The more I thought about it, the more I realized that he was totally right about what made me tick. I took the job, and stayed there for decades.
2. Find fellowship.
It's crucial to be in community with at least a few women who "get you." For me, that means other Christian professional women. I was blessed to find a small group of such women early on in my career, and I'm not sure I would have made it to where I am spiritually, professionally, or personally without those women in my life. Having a group of women to walk through life with, who are safe and accepting, and who share and understand my fears, challenges, and joys has been like oxygen for me.
It wasn't until later in life when I fully realized how rare it was (and too often still is) to experience that kind of fellowship. When it comes down to it, that's basically the reason I started 4word four years ago. When we first launched, I wasn't entirely sure what all 4word would do, but I knew that connecting women would be a cornerstone.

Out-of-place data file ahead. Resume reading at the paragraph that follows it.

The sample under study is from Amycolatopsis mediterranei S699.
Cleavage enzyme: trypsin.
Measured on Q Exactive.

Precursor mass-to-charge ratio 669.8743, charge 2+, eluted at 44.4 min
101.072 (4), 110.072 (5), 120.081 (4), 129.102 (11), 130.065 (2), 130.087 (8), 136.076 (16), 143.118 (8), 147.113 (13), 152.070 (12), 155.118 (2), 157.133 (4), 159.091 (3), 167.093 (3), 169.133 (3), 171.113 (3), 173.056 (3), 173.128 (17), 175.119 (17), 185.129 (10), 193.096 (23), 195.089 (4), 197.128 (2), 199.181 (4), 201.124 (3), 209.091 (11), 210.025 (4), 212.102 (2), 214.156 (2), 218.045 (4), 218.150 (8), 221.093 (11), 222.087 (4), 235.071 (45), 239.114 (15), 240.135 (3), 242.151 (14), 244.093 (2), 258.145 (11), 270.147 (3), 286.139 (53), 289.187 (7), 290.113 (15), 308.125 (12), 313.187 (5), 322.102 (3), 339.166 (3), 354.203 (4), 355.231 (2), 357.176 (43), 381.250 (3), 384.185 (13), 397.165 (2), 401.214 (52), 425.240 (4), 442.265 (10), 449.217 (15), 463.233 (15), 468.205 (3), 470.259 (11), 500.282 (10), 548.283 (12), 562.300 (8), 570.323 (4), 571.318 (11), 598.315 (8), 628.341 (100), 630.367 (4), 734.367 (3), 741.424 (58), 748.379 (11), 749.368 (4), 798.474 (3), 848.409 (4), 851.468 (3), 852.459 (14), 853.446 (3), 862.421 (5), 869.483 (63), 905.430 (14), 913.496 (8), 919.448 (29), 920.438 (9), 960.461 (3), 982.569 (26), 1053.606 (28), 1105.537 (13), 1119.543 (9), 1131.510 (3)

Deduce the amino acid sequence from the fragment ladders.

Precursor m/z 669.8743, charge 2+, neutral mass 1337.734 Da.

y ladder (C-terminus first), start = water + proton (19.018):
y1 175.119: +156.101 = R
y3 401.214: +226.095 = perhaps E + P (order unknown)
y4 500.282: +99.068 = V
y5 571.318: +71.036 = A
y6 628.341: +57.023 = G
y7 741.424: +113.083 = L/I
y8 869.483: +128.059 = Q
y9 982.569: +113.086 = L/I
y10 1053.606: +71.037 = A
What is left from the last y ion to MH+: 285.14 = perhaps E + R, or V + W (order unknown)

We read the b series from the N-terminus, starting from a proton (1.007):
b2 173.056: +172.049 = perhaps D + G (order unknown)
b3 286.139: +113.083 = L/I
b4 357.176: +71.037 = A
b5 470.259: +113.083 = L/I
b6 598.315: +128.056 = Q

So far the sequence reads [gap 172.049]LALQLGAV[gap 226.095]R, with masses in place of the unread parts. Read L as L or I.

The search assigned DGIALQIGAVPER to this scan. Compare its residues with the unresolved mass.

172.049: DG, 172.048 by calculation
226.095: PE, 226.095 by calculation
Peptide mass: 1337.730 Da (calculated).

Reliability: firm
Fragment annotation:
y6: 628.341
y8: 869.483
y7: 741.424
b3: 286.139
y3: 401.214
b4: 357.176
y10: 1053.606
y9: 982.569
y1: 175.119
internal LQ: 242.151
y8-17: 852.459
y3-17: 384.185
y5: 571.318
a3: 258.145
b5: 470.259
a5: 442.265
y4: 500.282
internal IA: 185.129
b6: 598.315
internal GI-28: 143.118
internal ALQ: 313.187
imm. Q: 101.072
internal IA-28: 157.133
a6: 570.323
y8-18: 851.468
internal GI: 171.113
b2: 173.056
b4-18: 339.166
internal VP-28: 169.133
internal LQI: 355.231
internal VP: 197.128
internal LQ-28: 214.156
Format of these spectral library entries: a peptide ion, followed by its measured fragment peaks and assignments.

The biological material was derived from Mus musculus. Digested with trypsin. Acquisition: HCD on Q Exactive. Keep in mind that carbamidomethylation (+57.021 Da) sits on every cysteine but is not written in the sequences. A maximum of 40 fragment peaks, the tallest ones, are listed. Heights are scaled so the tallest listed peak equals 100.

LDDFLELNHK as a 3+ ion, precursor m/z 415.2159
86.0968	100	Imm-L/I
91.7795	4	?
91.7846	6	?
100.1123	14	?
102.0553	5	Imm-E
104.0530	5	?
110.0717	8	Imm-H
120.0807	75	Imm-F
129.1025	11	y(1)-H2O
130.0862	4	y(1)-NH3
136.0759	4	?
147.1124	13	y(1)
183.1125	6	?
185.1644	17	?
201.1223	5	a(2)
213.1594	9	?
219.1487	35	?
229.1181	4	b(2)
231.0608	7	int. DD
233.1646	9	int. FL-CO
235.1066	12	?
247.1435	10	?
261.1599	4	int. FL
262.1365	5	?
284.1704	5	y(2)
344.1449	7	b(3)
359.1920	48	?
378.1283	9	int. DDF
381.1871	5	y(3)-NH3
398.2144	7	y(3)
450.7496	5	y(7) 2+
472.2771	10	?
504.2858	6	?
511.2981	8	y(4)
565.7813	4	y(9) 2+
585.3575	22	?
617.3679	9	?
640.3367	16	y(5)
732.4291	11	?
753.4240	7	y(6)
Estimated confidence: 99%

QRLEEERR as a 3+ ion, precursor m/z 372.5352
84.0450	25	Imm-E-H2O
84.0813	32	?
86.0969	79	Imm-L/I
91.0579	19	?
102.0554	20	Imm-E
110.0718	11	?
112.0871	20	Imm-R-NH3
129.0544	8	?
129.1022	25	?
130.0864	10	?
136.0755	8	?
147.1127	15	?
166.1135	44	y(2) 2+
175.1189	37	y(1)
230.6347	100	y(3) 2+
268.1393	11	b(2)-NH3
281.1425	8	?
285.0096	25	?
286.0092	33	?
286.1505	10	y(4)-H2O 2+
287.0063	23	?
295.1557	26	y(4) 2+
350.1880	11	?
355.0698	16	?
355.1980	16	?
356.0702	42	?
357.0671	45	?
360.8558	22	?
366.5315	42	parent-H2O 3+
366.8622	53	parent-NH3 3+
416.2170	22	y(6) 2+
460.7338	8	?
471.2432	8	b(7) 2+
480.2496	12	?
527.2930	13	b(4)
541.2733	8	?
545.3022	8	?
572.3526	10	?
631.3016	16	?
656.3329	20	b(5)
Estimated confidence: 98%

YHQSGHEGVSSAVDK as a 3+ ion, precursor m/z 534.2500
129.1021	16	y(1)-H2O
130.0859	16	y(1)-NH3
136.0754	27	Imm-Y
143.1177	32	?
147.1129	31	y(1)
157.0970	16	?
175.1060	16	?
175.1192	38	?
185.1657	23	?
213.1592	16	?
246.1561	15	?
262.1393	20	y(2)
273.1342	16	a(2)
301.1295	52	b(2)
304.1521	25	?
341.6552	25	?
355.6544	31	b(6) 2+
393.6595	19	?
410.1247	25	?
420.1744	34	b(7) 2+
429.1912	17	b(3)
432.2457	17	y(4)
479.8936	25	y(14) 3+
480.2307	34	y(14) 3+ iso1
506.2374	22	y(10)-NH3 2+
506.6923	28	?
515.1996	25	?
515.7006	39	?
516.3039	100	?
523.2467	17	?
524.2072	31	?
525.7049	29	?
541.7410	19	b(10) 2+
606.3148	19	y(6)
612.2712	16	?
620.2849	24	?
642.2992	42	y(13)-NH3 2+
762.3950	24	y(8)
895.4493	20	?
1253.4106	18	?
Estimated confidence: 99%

My friend Katie, who helped launch the first 4word local group in Portland, Oregon, has come to rely on her small group there for prayer, advice, and support through big transitions and decisions in her life. They've served as sounding boards, coaches, cheerleaders, prayer partners, connectors, and counselors, sharing tears, laughter, wisdom, and more than a few good meals together. If you already have women like that in your life, good! Stay in relationship with them. Make time for them. Work at it, even (or especially) when life gets crazy. Be praying for them and ask them to pray for you. Pray that God uses them to speak his truth into your life. These relationships are God-given and they are life-sustaining.